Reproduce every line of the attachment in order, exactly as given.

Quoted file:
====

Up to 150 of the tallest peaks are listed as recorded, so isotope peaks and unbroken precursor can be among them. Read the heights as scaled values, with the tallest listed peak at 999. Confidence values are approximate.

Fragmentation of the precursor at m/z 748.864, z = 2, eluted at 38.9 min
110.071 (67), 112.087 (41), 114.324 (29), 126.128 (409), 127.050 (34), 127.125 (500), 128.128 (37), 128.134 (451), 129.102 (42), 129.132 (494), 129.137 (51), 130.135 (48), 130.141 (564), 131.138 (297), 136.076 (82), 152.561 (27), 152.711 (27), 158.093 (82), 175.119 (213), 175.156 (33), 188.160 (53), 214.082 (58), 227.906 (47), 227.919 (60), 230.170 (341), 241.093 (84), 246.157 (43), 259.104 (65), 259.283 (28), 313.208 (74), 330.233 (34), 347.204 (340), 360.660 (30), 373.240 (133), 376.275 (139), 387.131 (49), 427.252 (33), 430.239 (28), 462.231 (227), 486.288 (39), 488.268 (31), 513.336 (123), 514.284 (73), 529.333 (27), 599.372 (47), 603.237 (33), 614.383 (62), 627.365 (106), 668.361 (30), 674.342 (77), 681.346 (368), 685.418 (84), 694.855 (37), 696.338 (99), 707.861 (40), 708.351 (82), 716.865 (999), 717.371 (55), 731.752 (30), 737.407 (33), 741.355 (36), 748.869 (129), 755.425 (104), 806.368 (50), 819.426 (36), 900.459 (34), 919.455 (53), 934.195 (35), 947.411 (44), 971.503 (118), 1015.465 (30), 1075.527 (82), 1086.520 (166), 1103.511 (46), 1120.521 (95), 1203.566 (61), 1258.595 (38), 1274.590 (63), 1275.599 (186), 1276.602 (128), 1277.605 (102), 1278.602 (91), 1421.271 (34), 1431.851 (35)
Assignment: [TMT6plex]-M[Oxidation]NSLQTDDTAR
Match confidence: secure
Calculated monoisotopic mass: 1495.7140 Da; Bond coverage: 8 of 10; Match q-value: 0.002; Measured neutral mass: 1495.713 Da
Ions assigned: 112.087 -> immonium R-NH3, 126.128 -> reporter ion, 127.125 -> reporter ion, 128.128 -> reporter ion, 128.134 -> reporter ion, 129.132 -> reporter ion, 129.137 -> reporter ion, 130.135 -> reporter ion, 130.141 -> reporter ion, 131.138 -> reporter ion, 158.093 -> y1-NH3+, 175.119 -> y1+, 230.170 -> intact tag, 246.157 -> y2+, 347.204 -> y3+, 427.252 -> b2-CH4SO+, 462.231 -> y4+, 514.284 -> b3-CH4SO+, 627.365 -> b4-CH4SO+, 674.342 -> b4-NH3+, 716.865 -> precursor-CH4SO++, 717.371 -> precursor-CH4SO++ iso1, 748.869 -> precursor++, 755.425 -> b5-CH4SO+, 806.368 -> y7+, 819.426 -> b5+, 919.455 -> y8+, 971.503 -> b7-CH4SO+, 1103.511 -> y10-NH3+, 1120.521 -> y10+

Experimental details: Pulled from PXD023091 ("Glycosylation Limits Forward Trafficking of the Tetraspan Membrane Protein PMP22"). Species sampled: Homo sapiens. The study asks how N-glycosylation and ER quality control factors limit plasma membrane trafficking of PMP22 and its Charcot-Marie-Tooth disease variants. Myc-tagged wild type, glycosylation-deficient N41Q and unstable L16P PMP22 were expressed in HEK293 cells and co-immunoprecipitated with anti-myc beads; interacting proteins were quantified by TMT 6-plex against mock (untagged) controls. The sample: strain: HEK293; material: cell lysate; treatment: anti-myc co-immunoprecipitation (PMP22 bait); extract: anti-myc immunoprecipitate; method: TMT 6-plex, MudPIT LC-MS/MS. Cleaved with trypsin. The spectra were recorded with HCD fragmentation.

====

Up to 150 of the tallest peaks are listed as recorded, so isotope peaks and unbroken precursor can be among them. Read the heights as scaled values, with the tallest listed peak at 999. Confidence values are approximate.

Fragmentation of the precursor at m/z 748.864, z = 2, eluted at 38.9 min
110.071 (67), 112.087 (41), 114.324 (29), 126.128 (409), 127.050 (34), 127.125 (500), 128.128 (37), 128.134 (451), 129.102 (42), 129.132 (494), 129.137 (51), 130.135 (48), 130.141 (564), 131.138 (297), 136.076 (82), 152.561 (27), 152.711 (27), 158.093 (82), 175.119 (213), 175.156 (33), 188.160 (53), 214.082 (58), 227.906 (47), 227.919 (60), 230.170 (341), 241.093 (84), 246.157 (43), 259.104 (65), 259.283 (28), 313.208 (74), 330.233 (34), 347.204 (340), 360.660 (30), 373.240 (133), 376.275 (139), 387.131 (49), 427.252 (33), 430.239 (28), 462.231 (227), 486.288 (39), 488.268 (31), 513.336 (123), 514.284 (73), 529.333 (27), 599.372 (47), 603.237 (33), 614.383 (62), 627.365 (106), 668.361 (30), 674.342 (77), 681.346 (368), 685.418 (84), 694.855 (37), 696.338 (99), 707.861 (40), 708.351 (82), 716.865 (999), 717.371 (55), 731.752 (30), 737.407 (33), 741.355 (36), 748.869 (129), 755.425 (104), 806.368 (50), 819.426 (36), 900.459 (34), 919.455 (53), 934.195 (35), 947.411 (44), 971.503 (118), 1015.465 (30), 1075.527 (82), 1086.520 (166), 1103.511 (46), 1120.521 (95), 1203.566 (61), 1258.595 (38), 1274.590 (63), 1275.599 (186), 1276.602 (128), 1277.605 (102), 1278.602 (91), 1421.271 (34), 1431.851 (35)
Assignment: [TMT6plex]-M[Oxidation]NSLQTDDTAR
Match confidence: secure
Calculated monoisotopic mass: 1495.7140 Da; Bond coverage: 8 of 10; Match q-value: 0.002; Measured neutral mass: 1495.713 Da
Ions assigned: 112.087 -> immonium R-NH3, 126.128 -> reporter ion, 127.125 -> reporter ion, 128.128 -> reporter ion, 128.134 -> reporter ion, 129.132 -> reporter ion, 129.137 -> reporter ion, 130.135 -> reporter ion, 130.141 -> reporter ion, 131.138 -> reporter ion, 158.093 -> y1-NH3+, 175.119 -> y1+, 230.170 -> intact tag, 246.157 -> y2+, 347.204 -> y3+, 427.252 -> b2-CH4SO+, 462.231 -> y4+, 514.284 -> b3-CH4SO+, 627.365 -> b4-CH4SO+, 674.342 -> b4-NH3+, 716.865 -> precursor-CH4SO++, 717.371 -> precursor-CH4SO++ iso1, 748.869 -> precursor++, 755.425 -> b5-CH4SO+, 806.368 -> y7+, 819.426 -> b5+, 919.455 -> y8+, 971.503 -> b7-CH4SO+, 1103.511 -> y10-NH3+, 1120.521 -> y10+

Experimental details: Pulled from PXD023091 ("Glycosylation Limits Forward Trafficking of the Tetraspan Membrane Protein PMP22"). Species sampled: Homo sapiens. The study asks how N-glycosylation and ER quality control factors limit plasma membrane trafficking of PMP22 and its Charcot-Marie-Tooth disease variants. Myc-tagged wild type, glycosylation-deficient N41Q and unstable L16P PMP22 were expressed in HEK293 cells and co-immunoprecipitated with anti-myc beads; interacting proteins were quantified by TMT 6-plex against mock (untagged) controls. The sample: strain: HEK293; material: cell lysate; treatment: anti-myc co-immunoprecipitation (PMP22 bait); extract: anti-myc immunoprecipitate; method: TMT 6-plex, MudPIT LC-MS/MS. Cleaved with trypsin. The spectra were recorded with HCD fragmentation.